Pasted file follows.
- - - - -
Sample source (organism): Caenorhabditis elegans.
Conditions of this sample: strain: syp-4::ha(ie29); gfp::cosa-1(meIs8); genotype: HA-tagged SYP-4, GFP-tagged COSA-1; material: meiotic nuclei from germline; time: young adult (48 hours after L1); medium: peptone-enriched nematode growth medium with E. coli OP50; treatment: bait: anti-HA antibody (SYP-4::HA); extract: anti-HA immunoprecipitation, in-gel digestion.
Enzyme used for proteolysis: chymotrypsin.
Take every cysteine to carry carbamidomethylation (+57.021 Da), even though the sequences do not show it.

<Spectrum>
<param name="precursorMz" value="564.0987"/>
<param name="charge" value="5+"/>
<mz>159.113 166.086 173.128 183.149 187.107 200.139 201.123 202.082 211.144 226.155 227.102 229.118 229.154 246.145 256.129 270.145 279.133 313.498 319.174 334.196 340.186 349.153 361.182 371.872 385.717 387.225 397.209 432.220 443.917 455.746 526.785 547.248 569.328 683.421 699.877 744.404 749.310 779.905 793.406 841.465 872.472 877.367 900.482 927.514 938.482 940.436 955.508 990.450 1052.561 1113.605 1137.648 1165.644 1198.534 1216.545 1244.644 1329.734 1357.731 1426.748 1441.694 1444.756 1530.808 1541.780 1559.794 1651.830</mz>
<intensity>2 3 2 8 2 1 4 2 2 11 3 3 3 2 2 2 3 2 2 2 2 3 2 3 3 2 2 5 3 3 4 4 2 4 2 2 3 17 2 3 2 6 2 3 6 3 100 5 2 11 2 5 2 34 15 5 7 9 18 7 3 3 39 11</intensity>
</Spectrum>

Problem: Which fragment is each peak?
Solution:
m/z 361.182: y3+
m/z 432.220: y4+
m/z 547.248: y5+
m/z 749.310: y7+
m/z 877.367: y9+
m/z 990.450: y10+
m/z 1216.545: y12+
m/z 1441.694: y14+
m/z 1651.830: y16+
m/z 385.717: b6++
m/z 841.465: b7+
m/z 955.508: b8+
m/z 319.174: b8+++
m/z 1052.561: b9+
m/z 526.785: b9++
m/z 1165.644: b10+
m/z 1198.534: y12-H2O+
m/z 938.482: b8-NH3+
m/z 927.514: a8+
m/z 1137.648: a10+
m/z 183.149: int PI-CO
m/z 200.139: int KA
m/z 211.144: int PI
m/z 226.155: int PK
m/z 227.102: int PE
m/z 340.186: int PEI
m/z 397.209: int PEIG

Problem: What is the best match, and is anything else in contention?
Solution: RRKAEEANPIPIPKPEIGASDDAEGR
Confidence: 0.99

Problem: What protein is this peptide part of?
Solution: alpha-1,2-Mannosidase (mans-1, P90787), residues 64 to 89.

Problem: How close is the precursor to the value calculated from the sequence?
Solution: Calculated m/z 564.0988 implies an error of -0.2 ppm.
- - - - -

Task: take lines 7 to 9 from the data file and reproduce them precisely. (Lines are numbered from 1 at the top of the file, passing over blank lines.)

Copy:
<param name="charge" value="5+"/>
<mz>159.113 166.086 173.128 183.149 187.107 200.139 201.123 202.082 211.144 226.155 227.102 229.118 229.154 246.145 256.129 270.145 279.133 313.498 319.174 334.196 340.186 349.153 361.182 371.872 385.717 387.225 397.209 432.220 443.917 455.746 526.785 547.248 569.328 683.421 699.877 744.404 749.310 779.905 793.406 841.465 872.472 877.367 900.482 927.514 938.482 940.436 955.508 990.450 1052.561 1113.605 1137.648 1165.644 1198.534 1216.545 1244.644 1329.734 1357.731 1426.748 1441.694 1444.756 1530.808 1541.780 1559.794 1651.830</mz>
<intensity>2 3 2 8 2 1 4 2 2 11 3 3 3 2 2 2 3 2 2 2 2 3 2 3 3 2 2 5 3 3 4 4 2 4 2 2 3 17 2 3 2 6 2 3 6 3 100 5 2 11 2 5 2 34 15 5 7 9 18 7 3 3 39 11</intensity>